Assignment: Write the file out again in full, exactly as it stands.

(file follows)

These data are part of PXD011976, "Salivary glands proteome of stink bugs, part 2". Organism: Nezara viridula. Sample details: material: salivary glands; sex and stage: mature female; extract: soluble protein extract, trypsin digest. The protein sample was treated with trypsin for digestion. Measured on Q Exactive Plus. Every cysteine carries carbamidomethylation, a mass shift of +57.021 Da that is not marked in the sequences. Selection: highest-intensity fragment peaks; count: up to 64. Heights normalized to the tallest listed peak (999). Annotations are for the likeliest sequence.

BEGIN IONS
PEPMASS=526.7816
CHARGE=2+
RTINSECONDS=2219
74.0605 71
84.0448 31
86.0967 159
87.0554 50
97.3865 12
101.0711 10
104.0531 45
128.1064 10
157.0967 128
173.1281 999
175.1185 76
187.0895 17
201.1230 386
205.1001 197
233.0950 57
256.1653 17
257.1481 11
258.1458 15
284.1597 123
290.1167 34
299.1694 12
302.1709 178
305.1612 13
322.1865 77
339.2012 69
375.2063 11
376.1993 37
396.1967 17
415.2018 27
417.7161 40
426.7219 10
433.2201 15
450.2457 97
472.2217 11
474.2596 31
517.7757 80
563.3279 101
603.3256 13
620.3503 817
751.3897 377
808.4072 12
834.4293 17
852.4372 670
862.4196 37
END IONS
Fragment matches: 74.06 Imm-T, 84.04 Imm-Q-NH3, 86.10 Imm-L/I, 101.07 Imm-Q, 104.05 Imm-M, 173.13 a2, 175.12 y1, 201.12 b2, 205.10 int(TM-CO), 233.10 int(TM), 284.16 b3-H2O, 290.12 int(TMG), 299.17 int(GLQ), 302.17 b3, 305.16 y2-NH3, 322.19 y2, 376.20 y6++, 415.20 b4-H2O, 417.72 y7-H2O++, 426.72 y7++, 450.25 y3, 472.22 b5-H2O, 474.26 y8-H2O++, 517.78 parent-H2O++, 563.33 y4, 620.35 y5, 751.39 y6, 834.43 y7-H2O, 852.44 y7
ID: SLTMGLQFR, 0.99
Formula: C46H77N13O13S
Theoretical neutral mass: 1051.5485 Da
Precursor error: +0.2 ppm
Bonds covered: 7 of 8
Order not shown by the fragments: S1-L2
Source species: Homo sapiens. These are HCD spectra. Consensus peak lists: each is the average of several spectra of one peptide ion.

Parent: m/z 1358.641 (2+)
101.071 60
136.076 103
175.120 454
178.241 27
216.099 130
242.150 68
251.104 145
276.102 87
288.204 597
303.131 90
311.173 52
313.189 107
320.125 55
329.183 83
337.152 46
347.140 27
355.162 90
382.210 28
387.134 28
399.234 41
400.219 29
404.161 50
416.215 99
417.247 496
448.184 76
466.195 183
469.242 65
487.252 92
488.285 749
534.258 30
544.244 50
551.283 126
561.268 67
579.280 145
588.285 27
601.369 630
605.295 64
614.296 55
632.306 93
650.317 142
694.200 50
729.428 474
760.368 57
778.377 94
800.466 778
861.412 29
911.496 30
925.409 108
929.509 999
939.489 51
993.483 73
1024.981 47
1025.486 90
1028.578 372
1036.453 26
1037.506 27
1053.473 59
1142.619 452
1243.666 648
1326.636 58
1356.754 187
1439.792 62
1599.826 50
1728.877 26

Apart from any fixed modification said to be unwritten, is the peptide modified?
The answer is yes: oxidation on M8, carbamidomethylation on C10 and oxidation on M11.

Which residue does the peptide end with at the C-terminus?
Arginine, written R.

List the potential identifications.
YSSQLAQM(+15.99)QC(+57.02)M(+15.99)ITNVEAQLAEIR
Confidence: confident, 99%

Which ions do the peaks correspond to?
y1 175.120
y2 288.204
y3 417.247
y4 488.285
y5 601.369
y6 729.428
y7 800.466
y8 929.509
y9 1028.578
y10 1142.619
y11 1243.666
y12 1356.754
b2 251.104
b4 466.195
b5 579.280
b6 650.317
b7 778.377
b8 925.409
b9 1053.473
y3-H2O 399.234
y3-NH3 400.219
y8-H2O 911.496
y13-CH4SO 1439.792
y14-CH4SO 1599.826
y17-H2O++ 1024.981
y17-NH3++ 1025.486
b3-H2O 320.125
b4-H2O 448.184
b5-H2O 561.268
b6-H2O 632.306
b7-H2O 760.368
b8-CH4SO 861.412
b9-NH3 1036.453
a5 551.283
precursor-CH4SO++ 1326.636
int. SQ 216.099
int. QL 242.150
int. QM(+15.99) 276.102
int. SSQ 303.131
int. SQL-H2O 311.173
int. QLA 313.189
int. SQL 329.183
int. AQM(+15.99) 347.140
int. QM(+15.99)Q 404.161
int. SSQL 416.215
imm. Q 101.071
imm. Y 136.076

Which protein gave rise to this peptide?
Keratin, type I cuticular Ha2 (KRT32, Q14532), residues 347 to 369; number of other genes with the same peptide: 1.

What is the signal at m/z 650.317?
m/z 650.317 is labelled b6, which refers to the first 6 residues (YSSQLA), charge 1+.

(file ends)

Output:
These data are part of PXD011976, "Salivary glands proteome of stink bugs, part 2". Organism: Nezara viridula. Sample details: material: salivary glands; sex and stage: mature female; extract: soluble protein extract, trypsin digest. The protein sample was treated with trypsin for digestion. Measured on Q Exactive Plus. Every cysteine carries carbamidomethylation, a mass shift of +57.021 Da that is not marked in the sequences. Selection: highest-intensity fragment peaks; count: up to 64. Heights normalized to the tallest listed peak (999). Annotations are for the likeliest sequence.

BEGIN IONS
PEPMASS=526.7816
CHARGE=2+
RTINSECONDS=2219
74.0605 71
84.0448 31
86.0967 159
87.0554 50
97.3865 12
101.0711 10
104.0531 45
128.1064 10
157.0967 128
173.1281 999
175.1185 76
187.0895 17
201.1230 386
205.1001 197
233.0950 57
256.1653 17
257.1481 11
258.1458 15
284.1597 123
290.1167 34
299.1694 12
302.1709 178
305.1612 13
322.1865 77
339.2012 69
375.2063 11
376.1993 37
396.1967 17
415.2018 27
417.7161 40
426.7219 10
433.2201 15
450.2457 97
472.2217 11
474.2596 31
517.7757 80
563.3279 101
603.3256 13
620.3503 817
751.3897 377
808.4072 12
834.4293 17
852.4372 670
862.4196 37
END IONS
Fragment matches: 74.06 Imm-T, 84.04 Imm-Q-NH3, 86.10 Imm-L/I, 101.07 Imm-Q, 104.05 Imm-M, 173.13 a2, 175.12 y1, 201.12 b2, 205.10 int(TM-CO), 233.10 int(TM), 284.16 b3-H2O, 290.12 int(TMG), 299.17 int(GLQ), 302.17 b3, 305.16 y2-NH3, 322.19 y2, 376.20 y6++, 415.20 b4-H2O, 417.72 y7-H2O++, 426.72 y7++, 450.25 y3, 472.22 b5-H2O, 474.26 y8-H2O++, 517.78 parent-H2O++, 563.33 y4, 620.35 y5, 751.39 y6, 834.43 y7-H2O, 852.44 y7
ID: SLTMGLQFR, 0.99
Formula: C46H77N13O13S
Theoretical neutral mass: 1051.5485 Da
Precursor error: +0.2 ppm
Bonds covered: 7 of 8
Order not shown by the fragments: S1-L2
Source species: Homo sapiens. These are HCD spectra. Consensus peak lists: each is the average of several spectra of one peptide ion.

Parent: m/z 1358.641 (2+)
101.071 60
136.076 103
175.120 454
178.241 27
216.099 130
242.150 68
251.104 145
276.102 87
288.204 597
303.131 90
311.173 52
313.189 107
320.125 55
329.183 83
337.152 46
347.140 27
355.162 90
382.210 28
387.134 28
399.234 41
400.219 29
404.161 50
416.215 99
417.247 496
448.184 76
466.195 183
469.242 65
487.252 92
488.285 749
534.258 30
544.244 50
551.283 126
561.268 67
579.280 145
588.285 27
601.369 630
605.295 64
614.296 55
632.306 93
650.317 142
694.200 50
729.428 474
760.368 57
778.377 94
800.466 778
861.412 29
911.496 30
925.409 108
929.509 999
939.489 51
993.483 73
1024.981 47
1025.486 90
1028.578 372
1036.453 26
1037.506 27
1053.473 59
1142.619 452
1243.666 648
1326.636 58
1356.754 187
1439.792 62
1599.826 50
1728.877 26

Apart from any fixed modification said to be unwritten, is the peptide modified?
The answer is yes: oxidation on M8, carbamidomethylation on C10 and oxidation on M11.

Which residue does the peptide end with at the C-terminus?
Arginine, written R.

List the potential identifications.
YSSQLAQM(+15.99)QC(+57.02)M(+15.99)ITNVEAQLAEIR
Confidence: confident, 99%

Which ions do the peaks correspond to?
y1 175.120
y2 288.204
y3 417.247
y4 488.285
y5 601.369
y6 729.428
y7 800.466
y8 929.509
y9 1028.578
y10 1142.619
y11 1243.666
y12 1356.754
b2 251.104
b4 466.195
b5 579.280
b6 650.317
b7 778.377
b8 925.409
b9 1053.473
y3-H2O 399.234
y3-NH3 400.219
y8-H2O 911.496
y13-CH4SO 1439.792
y14-CH4SO 1599.826
y17-H2O++ 1024.981
y17-NH3++ 1025.486
b3-H2O 320.125
b4-H2O 448.184
b5-H2O 561.268
b6-H2O 632.306
b7-H2O 760.368
b8-CH4SO 861.412
b9-NH3 1036.453
a5 551.283
precursor-CH4SO++ 1326.636
int. SQ 216.099
int. QL 242.150
int. QM(+15.99) 276.102
int. SSQ 303.131
int. SQL-H2O 311.173
int. QLA 313.189
int. SQL 329.183
int. AQM(+15.99) 347.140
int. QM(+15.99)Q 404.161
int. SSQL 416.215
imm. Q 101.071
imm. Y 136.076

Which protein gave rise to this peptide?
Keratin, type I cuticular Ha2 (KRT32, Q14532), residues 347 to 369; number of other genes with the same peptide: 1.

What is the signal at m/z 650.317?
m/z 650.317 is labelled b6, which refers to the first 6 residues (YSSQLA), charge 1+.